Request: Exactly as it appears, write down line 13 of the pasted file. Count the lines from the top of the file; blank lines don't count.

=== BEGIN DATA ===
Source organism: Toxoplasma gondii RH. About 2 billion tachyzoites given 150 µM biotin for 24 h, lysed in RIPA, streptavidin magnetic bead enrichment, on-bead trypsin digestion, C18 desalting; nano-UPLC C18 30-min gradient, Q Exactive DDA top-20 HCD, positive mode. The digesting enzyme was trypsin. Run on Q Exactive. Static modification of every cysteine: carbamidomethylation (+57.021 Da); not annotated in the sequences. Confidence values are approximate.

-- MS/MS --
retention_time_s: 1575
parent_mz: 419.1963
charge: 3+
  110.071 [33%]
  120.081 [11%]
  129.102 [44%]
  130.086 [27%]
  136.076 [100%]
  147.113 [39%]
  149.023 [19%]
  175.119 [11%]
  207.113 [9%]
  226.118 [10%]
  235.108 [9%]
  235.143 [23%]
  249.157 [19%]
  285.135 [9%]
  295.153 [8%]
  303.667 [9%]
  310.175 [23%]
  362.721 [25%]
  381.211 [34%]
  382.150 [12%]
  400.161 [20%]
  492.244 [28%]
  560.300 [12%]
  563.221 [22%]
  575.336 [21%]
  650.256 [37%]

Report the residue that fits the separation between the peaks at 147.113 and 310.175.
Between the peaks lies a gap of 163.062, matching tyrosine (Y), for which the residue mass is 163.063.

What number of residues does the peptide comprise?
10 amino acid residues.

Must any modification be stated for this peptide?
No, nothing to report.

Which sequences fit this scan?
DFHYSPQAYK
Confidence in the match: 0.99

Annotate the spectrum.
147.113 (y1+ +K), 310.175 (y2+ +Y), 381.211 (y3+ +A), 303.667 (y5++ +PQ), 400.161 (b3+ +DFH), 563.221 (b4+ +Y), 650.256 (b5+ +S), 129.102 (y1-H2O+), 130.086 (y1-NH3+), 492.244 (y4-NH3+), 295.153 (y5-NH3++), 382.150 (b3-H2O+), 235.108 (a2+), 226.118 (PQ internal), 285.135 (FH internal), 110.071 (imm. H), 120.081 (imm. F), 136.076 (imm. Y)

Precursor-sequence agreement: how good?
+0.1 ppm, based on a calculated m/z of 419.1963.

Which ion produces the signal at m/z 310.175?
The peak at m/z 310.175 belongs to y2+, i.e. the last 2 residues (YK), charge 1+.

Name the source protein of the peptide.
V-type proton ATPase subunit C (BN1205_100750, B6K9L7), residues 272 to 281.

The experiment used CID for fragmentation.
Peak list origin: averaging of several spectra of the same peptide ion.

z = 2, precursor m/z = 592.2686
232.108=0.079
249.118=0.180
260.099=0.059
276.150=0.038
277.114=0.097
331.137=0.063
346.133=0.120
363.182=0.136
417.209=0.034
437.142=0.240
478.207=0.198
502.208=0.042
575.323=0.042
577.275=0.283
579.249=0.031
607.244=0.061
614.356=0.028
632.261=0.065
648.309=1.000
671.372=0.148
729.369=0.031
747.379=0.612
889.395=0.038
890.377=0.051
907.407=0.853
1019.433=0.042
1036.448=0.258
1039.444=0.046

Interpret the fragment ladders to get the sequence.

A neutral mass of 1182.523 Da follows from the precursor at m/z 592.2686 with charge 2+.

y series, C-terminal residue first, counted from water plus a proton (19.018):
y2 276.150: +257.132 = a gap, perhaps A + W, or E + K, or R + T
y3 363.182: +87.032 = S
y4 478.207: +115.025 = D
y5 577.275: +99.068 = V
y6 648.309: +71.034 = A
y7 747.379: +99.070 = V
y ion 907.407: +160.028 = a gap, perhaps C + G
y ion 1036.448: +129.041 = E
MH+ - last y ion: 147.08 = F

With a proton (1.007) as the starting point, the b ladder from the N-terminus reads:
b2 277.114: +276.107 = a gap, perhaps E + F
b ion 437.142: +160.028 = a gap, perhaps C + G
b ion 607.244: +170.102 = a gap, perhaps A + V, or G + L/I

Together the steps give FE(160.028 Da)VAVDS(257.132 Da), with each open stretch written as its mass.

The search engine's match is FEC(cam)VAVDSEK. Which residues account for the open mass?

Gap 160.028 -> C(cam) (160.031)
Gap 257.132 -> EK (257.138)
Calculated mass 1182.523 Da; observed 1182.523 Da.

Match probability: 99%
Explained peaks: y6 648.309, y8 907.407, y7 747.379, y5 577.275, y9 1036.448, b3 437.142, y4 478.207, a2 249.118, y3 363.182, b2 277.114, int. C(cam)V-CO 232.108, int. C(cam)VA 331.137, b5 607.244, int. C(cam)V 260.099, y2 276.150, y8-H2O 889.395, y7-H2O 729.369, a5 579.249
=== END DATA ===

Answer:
  175.119 [11%]